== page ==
It is understandable that investors more easily view employment rights and environmental attitudes as central to a company’s core mission. Employment rights are fundamental to any organization's day-to-day operations and environmental attitudes are the inescapable E in ESG. It can further be expected that assessment of employment rights includes consideration of non-discrimination and diversity.

Stanley explains his company’s experience: ‘We typically have equal discussions with investors on diversity, equity and inclusion (DE&I) and environmental matters. Given the evolving landscape on environmental reporting standards, it is often harder to provide clear metrics on that. But DE&I is clearly an area shareholders do consider and can measure, particularly by the governance departments within investment firms.’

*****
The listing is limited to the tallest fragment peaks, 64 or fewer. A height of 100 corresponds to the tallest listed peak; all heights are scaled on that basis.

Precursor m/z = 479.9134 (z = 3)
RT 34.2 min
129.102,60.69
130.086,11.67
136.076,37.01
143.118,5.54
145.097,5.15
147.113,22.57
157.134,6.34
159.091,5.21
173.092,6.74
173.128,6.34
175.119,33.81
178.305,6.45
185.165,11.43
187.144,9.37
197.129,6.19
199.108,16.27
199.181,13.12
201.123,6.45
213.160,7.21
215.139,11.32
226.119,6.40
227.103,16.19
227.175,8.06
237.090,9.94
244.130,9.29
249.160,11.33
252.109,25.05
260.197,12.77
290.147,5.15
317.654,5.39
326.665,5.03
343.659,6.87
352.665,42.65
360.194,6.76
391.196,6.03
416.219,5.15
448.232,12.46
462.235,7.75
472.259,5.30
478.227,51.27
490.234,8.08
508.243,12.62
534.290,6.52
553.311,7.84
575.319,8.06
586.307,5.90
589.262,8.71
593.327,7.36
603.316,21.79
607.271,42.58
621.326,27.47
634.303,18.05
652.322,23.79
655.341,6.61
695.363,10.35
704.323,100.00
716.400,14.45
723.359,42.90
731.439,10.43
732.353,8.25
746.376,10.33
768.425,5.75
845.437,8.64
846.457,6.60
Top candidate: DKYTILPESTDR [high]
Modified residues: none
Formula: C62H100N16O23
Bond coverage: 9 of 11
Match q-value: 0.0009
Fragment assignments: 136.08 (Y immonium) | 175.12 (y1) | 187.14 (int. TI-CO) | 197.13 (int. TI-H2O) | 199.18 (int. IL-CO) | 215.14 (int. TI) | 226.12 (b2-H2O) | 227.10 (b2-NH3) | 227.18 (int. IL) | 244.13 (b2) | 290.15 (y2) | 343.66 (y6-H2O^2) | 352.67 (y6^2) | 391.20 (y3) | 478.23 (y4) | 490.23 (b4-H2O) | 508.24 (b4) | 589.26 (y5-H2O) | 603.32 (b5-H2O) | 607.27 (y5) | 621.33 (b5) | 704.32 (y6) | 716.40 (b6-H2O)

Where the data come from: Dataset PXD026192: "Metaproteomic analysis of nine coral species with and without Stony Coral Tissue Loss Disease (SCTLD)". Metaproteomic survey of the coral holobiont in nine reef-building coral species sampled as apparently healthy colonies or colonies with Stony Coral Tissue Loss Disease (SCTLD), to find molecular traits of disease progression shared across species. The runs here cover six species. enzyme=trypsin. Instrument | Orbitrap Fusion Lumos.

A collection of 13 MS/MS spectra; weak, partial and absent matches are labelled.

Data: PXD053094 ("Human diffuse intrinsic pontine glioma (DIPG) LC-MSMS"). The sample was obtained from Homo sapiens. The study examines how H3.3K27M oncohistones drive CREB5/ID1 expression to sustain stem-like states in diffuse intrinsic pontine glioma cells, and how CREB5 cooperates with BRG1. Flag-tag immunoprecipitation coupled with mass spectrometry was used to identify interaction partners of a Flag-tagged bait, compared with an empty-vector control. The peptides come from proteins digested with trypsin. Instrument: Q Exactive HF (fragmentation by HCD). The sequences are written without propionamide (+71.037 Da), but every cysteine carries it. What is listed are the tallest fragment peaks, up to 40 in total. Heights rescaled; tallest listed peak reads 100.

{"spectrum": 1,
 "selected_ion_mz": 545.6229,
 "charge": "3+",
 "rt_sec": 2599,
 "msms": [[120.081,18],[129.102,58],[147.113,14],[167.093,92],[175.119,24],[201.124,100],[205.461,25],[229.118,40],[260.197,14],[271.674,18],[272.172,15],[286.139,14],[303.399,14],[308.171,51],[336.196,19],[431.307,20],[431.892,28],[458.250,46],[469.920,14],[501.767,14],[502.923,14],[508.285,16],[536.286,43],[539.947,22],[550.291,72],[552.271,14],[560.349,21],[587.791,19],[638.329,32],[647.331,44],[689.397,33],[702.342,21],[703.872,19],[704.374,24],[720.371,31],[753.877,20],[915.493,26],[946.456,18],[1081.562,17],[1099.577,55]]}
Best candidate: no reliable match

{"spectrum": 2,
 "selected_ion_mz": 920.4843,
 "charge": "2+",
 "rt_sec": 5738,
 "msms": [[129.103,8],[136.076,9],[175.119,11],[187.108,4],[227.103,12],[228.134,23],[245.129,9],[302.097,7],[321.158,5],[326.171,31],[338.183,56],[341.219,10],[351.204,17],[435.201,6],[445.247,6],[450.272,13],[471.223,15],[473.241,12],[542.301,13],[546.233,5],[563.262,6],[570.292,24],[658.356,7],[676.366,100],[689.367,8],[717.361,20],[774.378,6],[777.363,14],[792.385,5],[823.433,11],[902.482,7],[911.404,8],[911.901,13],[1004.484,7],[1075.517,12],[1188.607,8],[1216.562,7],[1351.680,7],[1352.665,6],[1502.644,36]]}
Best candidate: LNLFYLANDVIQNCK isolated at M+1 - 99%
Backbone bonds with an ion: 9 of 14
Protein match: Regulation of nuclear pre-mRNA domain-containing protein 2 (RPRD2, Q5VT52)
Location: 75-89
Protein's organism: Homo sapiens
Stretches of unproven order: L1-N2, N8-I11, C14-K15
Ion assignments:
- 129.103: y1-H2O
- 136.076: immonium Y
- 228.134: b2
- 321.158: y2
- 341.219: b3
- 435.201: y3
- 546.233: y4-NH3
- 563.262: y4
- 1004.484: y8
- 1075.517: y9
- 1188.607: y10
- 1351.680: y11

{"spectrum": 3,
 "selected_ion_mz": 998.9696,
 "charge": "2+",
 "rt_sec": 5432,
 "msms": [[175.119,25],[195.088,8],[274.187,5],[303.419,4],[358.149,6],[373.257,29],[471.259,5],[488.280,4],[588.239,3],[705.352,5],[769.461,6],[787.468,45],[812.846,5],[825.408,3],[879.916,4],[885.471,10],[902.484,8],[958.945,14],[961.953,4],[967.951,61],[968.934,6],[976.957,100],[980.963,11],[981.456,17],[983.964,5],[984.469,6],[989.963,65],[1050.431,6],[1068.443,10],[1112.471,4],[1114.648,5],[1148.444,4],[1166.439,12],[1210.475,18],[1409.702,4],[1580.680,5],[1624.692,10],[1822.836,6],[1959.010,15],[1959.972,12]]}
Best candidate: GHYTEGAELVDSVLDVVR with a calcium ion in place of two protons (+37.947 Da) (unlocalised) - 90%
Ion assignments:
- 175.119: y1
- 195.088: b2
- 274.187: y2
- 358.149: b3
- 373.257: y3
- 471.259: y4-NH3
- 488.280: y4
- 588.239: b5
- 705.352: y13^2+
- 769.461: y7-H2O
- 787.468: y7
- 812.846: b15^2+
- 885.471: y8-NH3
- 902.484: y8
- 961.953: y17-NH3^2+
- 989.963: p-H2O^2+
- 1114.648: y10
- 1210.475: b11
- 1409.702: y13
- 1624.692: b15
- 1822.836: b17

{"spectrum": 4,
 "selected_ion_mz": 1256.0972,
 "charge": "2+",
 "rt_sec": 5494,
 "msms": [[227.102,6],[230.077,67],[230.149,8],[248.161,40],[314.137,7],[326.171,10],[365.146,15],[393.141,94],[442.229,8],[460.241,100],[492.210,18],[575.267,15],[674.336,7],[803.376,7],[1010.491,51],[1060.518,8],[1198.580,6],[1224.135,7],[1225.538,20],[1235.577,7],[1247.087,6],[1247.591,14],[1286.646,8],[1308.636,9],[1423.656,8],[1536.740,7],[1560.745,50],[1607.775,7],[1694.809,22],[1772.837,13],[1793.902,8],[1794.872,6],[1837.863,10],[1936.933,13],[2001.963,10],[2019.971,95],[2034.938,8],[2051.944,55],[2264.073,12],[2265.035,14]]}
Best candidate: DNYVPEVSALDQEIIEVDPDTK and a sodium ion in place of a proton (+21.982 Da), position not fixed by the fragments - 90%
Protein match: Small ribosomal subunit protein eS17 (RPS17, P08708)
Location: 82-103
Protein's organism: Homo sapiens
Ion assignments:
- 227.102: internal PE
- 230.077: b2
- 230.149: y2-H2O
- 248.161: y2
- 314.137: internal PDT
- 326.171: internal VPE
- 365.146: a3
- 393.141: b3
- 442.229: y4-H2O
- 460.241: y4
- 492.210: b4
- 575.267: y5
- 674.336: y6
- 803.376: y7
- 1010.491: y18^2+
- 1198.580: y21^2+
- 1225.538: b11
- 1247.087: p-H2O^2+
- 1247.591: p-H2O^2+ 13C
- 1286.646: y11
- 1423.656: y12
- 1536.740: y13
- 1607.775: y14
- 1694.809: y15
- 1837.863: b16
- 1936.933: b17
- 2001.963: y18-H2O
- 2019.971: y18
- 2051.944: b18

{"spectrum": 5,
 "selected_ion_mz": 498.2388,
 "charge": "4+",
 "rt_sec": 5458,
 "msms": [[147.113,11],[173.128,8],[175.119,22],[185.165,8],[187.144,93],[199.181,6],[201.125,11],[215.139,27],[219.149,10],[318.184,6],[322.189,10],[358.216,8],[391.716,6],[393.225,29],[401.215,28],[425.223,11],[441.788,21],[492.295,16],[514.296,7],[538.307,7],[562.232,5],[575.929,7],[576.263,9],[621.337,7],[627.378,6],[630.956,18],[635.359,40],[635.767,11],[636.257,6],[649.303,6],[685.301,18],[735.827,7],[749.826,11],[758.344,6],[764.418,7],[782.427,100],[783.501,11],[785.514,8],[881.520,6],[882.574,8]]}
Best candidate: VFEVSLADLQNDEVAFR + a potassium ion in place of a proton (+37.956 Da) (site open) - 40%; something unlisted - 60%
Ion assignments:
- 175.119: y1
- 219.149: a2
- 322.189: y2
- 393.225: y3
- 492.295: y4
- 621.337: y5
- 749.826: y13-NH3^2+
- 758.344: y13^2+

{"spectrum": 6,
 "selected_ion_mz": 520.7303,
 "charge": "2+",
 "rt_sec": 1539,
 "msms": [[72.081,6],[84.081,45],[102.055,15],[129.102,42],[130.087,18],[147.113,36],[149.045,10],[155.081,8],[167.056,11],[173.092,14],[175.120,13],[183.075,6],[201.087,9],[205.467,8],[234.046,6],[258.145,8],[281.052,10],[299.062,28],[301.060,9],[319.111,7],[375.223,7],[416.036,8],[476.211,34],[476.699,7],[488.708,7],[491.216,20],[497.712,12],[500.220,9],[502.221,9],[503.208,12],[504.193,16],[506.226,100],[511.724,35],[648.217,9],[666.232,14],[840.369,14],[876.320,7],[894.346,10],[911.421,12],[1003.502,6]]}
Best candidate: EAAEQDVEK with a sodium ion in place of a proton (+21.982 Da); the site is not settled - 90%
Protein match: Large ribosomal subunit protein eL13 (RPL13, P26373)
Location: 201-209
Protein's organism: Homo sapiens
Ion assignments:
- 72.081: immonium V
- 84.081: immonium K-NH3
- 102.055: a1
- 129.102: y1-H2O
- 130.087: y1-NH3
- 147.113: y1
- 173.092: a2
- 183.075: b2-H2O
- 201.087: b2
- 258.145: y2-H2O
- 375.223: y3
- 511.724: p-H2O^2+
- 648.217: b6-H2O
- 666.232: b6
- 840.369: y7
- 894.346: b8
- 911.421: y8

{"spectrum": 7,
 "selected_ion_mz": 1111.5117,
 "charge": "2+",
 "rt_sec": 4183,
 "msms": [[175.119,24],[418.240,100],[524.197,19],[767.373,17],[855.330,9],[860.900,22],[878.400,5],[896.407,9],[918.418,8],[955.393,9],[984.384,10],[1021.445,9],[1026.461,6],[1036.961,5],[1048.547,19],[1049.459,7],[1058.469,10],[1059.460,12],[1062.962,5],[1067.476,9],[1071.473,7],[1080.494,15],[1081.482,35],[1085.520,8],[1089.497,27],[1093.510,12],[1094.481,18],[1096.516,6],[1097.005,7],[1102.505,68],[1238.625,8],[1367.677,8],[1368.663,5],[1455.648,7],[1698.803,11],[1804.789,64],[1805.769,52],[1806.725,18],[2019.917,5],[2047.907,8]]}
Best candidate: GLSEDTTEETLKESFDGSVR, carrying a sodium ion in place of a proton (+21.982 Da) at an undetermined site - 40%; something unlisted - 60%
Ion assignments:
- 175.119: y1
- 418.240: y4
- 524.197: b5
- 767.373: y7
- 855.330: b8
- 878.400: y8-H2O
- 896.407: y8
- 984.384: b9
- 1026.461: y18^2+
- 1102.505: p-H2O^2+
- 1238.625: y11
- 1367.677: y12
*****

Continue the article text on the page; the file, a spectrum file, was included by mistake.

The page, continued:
Beyond woke

The majority view of both investors and IR professionals is not just positive toward corporate social activism in general; it is also positive toward the importance of company engagement on the specific social issues. More than two thirds of IROs consider it important for companies to have a stated position on each of the eight issues we identify, while LGBTQ+ issues is the only area where a majority of investors did not agree on the importance of a corporate position.